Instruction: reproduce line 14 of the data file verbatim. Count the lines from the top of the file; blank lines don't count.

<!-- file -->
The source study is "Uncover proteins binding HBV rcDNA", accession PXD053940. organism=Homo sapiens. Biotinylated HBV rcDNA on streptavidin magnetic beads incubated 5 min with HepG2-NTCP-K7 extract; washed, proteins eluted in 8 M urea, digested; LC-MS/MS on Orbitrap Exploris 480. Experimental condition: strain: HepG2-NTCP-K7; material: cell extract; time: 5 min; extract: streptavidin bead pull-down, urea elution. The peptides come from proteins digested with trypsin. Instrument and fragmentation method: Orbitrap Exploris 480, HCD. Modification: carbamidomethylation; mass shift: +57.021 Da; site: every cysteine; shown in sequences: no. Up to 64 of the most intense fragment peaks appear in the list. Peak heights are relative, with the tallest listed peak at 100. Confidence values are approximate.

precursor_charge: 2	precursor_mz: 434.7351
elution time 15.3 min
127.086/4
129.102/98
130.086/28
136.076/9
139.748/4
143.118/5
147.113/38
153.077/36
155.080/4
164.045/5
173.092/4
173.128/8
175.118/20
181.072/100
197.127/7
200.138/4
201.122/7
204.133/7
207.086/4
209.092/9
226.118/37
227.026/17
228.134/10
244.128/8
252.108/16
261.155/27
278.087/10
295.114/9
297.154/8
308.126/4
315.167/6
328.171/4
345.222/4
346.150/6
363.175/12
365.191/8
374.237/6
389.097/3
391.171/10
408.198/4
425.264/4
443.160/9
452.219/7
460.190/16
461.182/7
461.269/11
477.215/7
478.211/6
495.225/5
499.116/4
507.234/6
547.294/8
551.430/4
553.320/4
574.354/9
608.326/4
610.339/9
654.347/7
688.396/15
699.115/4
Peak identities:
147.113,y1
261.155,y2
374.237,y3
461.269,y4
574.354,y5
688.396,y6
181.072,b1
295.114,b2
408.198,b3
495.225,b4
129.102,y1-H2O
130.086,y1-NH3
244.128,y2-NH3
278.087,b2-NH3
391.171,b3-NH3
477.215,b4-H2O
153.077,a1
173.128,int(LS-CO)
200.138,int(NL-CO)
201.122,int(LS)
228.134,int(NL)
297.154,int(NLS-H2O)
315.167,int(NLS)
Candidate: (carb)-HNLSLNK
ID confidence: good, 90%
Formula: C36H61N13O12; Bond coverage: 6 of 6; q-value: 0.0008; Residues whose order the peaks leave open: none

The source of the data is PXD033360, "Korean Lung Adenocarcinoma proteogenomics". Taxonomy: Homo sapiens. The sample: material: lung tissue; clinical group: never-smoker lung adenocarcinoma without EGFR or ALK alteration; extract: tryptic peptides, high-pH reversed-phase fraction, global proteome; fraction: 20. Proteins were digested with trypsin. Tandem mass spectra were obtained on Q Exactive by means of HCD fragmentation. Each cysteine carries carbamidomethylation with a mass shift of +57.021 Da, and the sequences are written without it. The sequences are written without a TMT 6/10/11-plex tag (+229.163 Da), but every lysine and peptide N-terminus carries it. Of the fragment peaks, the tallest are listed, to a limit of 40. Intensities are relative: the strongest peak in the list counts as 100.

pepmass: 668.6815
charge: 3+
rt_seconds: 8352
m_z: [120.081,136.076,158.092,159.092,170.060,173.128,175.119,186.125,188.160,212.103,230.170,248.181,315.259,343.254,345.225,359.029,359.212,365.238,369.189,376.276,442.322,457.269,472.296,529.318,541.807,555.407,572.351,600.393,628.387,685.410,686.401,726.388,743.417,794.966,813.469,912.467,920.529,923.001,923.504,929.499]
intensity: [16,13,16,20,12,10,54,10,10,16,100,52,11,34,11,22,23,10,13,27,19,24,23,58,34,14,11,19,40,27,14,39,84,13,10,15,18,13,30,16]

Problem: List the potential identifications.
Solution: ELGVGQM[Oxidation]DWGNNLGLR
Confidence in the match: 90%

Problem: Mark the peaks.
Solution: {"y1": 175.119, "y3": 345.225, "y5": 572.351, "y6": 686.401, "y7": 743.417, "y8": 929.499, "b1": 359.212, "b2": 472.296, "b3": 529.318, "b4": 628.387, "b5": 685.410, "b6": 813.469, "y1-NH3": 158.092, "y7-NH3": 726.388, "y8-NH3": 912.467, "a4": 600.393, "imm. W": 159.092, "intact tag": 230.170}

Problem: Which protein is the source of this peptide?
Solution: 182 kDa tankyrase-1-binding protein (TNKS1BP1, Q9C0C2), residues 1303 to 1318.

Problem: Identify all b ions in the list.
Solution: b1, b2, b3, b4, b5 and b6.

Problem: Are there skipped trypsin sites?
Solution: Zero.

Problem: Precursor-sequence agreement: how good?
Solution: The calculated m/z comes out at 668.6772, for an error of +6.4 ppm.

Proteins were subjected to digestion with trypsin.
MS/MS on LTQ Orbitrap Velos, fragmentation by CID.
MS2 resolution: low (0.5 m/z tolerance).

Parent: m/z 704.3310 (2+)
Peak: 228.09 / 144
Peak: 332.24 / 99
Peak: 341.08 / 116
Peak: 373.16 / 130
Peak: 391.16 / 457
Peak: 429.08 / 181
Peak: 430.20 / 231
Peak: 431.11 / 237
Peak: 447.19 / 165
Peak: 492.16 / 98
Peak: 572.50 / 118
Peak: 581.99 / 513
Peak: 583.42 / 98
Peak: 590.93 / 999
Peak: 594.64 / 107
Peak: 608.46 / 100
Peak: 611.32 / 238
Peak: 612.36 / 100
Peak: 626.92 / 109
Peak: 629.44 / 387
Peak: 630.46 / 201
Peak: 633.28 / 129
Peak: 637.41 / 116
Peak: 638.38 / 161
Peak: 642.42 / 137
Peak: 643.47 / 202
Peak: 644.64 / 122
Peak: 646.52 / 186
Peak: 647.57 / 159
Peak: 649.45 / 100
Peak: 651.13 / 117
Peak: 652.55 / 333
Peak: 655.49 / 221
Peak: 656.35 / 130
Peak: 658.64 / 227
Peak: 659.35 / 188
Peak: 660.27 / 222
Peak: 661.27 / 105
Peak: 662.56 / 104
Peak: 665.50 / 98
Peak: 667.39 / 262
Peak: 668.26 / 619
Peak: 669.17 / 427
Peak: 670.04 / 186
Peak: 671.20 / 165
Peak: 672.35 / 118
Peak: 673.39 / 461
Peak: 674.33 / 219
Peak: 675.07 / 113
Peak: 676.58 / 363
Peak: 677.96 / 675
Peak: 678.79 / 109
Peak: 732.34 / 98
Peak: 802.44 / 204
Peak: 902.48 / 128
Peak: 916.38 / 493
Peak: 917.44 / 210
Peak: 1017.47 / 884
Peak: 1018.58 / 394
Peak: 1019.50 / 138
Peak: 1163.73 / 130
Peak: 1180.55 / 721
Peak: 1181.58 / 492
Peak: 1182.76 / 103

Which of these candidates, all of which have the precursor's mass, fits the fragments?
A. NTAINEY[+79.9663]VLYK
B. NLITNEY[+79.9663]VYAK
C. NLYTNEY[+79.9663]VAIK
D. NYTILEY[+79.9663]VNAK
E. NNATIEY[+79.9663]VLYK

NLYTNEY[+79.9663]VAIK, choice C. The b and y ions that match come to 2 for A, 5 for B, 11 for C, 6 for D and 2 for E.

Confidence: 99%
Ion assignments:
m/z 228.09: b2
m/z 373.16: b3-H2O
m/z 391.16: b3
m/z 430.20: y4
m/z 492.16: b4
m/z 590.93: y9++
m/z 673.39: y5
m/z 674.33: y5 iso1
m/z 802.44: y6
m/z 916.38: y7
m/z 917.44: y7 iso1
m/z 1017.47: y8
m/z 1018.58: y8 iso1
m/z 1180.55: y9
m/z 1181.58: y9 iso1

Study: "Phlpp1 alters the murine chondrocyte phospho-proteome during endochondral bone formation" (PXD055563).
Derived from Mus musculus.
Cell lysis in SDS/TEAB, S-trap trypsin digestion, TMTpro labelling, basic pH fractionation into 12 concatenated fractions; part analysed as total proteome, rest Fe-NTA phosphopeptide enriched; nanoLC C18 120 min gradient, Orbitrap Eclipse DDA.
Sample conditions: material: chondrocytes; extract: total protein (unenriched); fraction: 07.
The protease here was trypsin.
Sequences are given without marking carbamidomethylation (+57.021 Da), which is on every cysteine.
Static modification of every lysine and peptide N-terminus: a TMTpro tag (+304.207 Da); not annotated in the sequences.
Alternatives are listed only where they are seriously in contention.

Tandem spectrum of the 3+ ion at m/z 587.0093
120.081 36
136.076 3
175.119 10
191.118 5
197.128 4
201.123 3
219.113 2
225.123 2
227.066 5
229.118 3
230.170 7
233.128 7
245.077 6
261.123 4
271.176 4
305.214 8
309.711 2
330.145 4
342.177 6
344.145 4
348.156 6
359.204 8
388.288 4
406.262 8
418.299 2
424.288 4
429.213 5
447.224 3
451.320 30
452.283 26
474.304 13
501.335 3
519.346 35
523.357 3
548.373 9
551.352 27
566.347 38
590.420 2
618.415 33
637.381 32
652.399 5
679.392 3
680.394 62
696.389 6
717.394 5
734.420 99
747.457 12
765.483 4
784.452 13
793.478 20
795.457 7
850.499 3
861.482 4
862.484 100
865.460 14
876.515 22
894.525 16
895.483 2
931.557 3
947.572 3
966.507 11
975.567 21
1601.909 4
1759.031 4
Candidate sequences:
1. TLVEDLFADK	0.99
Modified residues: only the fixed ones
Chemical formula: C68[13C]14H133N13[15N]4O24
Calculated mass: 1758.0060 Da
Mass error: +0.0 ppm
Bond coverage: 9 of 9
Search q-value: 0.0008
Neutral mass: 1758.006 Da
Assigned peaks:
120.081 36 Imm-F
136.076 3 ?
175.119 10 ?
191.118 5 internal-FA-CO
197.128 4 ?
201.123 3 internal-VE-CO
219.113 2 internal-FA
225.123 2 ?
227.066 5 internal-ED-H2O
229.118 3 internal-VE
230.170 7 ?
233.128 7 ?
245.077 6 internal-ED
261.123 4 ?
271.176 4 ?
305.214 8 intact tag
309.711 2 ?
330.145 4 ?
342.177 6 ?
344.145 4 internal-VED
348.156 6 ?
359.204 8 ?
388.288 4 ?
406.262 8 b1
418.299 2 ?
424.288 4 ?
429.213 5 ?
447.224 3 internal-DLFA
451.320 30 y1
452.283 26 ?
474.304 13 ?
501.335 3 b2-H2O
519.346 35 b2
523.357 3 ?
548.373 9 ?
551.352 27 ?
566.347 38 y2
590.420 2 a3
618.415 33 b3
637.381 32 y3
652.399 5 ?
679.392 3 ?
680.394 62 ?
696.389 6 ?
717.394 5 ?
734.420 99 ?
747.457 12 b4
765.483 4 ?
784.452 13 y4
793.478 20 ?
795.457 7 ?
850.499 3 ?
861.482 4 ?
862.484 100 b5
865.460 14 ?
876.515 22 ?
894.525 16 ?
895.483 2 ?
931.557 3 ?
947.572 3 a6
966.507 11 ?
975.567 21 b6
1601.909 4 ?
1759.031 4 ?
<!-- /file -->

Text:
173.092/4